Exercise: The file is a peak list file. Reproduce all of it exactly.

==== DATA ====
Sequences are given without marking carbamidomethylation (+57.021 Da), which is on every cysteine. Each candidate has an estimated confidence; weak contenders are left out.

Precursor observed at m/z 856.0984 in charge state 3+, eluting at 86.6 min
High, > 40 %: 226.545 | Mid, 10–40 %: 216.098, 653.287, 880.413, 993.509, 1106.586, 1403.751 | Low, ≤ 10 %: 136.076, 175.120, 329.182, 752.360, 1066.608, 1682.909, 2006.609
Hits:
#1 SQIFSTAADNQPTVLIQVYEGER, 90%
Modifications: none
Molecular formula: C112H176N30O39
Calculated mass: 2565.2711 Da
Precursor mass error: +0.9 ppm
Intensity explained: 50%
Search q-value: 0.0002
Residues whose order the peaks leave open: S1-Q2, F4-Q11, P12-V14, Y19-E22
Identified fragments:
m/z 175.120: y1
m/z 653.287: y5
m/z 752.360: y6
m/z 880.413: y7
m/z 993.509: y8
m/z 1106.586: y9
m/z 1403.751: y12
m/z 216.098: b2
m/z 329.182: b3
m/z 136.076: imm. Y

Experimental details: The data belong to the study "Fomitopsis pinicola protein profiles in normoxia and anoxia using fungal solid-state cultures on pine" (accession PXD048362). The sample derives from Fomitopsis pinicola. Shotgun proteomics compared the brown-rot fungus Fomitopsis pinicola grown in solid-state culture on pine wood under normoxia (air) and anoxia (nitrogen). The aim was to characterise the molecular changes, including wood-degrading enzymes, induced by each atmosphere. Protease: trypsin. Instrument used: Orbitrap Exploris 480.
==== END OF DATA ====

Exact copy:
Sequences are given without marking carbamidomethylation (+57.021 Da), which is on every cysteine. Each candidate has an estimated confidence; weak contenders are left out.

Precursor observed at m/z 856.0984 in charge state 3+, eluting at 86.6 min
High, > 40 %: 226.545 | Mid, 10–40 %: 216.098, 653.287, 880.413, 993.509, 1106.586, 1403.751 | Low, ≤ 10 %: 136.076, 175.120, 329.182, 752.360, 1066.608, 1682.909, 2006.609
Hits:
#1 SQIFSTAADNQPTVLIQVYEGER, 90%
Modifications: none
Molecular formula: C112H176N30O39
Calculated mass: 2565.2711 Da
Precursor mass error: +0.9 ppm
Intensity explained: 50%
Search q-value: 0.0002
Residues whose order the peaks leave open: S1-Q2, F4-Q11, P12-V14, Y19-E22
Identified fragments:
m/z 175.120: y1
m/z 653.287: y5
m/z 752.360: y6
m/z 880.413: y7
m/z 993.509: y8
m/z 1106.586: y9
m/z 1403.751: y12
m/z 216.098: b2
m/z 329.182: b3
m/z 136.076: imm. Y

Experimental details: The data belong to the study "Fomitopsis pinicola protein profiles in normoxia and anoxia using fungal solid-state cultures on pine" (accession PXD048362). The sample derives from Fomitopsis pinicola. Shotgun proteomics compared the brown-rot fungus Fomitopsis pinicola grown in solid-state culture on pine wood under normoxia (air) and anoxia (nitrogen). The aim was to characterise the molecular changes, including wood-degrading enzymes, induced by each atmosphere. Protease: trypsin. Instrument used: Orbitrap Exploris 480.